While biological factors can be treated with medications, the psychological and social may be addressed with therapy, and psychiatrists have a background in both.
A psychologist has a degree in clinical psychology. They are experts in evidence-based therapies. They also do structured assessments like ADHD or autism spectrum disorder.
A therapist is anyone that does therapy – it could be a licensed marriage and family therapist, a licensed clinical social worker, a psychiatrist, or a psychologist.
Who is right for you?
“I would say that a good mental health professional is someone you feel comfortable with. That is the number one thing. And that person should be an active listener, which means that they are listening with openness and empathy,” said Dr. Nayak.
Should a South Asian see a South Asian provider?
There are no absolutes and it’s all relative, says Dr. Nayak.
There are some cases where you really can make a case that a South Asian provider would be appropriate if, for example, language competency is a factor. On the other hand, your need may be for a particular kind of therapy or a particular niche where cultural compatibility is not as important as the medical expertise of the provider.
“Sometimes the culture may be something else, in the sense that you are South Asian, but maybe you also belong to the LGBTQ community. And so for you to find somebody in the LGBT community supersedes your need to find a South Asian person,” says Dr. Nayak.
The most important thing to consider is if the provider you are going to is culturally competent, says Dr. Nayak. “Someone who is open to understanding your background and your culture. Are they willing to look at how you understand your illness and your symptoms in your cultural situation? How does your culture play out in your psychosocial world? Someone who is also willing to address this difference in cultures and how that is playing out in our relationships in a country where people are of a different culture.”
Why is mental health a “log kya kahenge” issue?
There is a stigma related to mental health in every community. Dr. Nayak surmises that it exists because of two reasons, “lack of understanding, and our own prejudices and biases.”
Lack of understanding in a lot of cultures, including South Asian, means that mental health issues are viewed as some kind of moral weakness or a character flaw.
“There is a feeling that you should just be able to snap out of it, you know, pull up your socks, and get on with the program. Especially in a sort of collectivist culture like ours, people start feeling bad, because they’re not able to pull their socks up, not able to snap out of it. The feeling of guilt and shame extends to the family and the community as well. And then that results in just people wanting to hide it,” she said.
Also, says Dr. Nayak, South Asian cultures lack the vocabulary to communicate mental health symptoms. “We have never talked about our feelings and our emotions, we have never allowed those to see the light of day because there really was no language for it.”
What does depression mean in neurobiology?
Depression is a complex interplay of external and internal factors. Your genes, family history, and your neurobiology and neurochemistry, all play a role.
“In terms of neurobiology, you think of the brain as a collection of nerve cells or neurons. Impulses or messages have to pass from one nerve cell to the other. And some neurochemicals help with the transmission of these impulses. When somebody has depression, there is a dysregulation or imbalance in a group of neurochemicals or neurotransmitters called monoamines, particularly serotonin and norepinephrine. The treatments are built to address these problems,” explained Dr. Nayak.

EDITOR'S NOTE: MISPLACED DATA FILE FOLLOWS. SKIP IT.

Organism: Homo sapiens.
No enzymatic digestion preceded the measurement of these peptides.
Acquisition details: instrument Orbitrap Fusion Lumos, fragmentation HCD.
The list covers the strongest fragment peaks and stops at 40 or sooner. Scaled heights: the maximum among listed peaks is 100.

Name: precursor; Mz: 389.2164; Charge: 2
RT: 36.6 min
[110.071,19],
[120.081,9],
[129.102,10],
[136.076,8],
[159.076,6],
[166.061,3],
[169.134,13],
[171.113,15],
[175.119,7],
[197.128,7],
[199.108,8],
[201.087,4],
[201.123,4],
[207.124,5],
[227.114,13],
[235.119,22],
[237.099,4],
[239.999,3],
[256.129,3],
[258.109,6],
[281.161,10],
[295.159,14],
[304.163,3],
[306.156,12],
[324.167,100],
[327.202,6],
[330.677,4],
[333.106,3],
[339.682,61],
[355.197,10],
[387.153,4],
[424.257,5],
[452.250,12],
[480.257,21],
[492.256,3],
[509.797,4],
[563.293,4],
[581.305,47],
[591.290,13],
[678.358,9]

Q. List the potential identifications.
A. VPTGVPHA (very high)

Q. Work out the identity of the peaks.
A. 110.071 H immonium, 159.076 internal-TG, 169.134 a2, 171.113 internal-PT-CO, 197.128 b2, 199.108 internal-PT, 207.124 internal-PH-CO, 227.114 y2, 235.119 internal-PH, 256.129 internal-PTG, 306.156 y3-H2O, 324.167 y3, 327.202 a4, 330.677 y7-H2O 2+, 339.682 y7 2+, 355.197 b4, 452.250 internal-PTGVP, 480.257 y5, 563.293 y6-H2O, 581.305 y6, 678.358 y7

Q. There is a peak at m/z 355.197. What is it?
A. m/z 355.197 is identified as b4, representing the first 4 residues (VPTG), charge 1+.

Mental health medications have been stigmatized
Dr. Nayak recommends that a patient seek out a provider they do not know personally. Confidentiality is the cornerstone of this profession, she says.
In psychiatric treatment, a patient is first evaluated, for biological, psychological, and socio-cultural factors. “After I’ve ruled out other medical causes, I may decide that for this person, medications are an option,” says Dr. Nayak. “I would like to emphasize that medications, like other things, have been stigmatized in mental health. A lot of people are concerned about mind-altering drugs, they are afraid that they will get addicted to these medications. There is a dysregulation in your nerve pathways and the medication is working on fixing that. So with most medications, you’re not going to get addicted. There is a biological problem, which is being addressed here.”
Some patients might have a psychiatrist managing their medication and somebody else for therapy. She cautions that in therapy, is it very important to be completely honest with the care provider. “I would say about all psychiatric treatment is that what you get out of it is what you put into it, and there is work because if you are depressed, you’ve carved up a lifestyle of isolation and withdrawal, then the medication can help you feel better, but it’s not going to help you make you call your friends. That effort has to come from you.”
Investing in mental health
Our mental health is our greatest wealth and the onus is on us to invest in it.
“I do want to emphasize getting sleep, eating healthy, exercising, and spending some time in the day on some meditative activity, whatever is right for you. Also, spend a little bit of time in the day on something enjoyable to you – like playing with your dog, or reading a book. Have some me time – make time to validate yourself …you need that self-care as well. And the last is socialization. And I truly mean, in-person connectivity, not on social media,” says Dr. Nayak.
Mental health should be on par with physical health, she says. “We should all work together. The responsibility is everyone’s in creating an environment in which we are as comfortable talking about our challenges as we are about our successes.”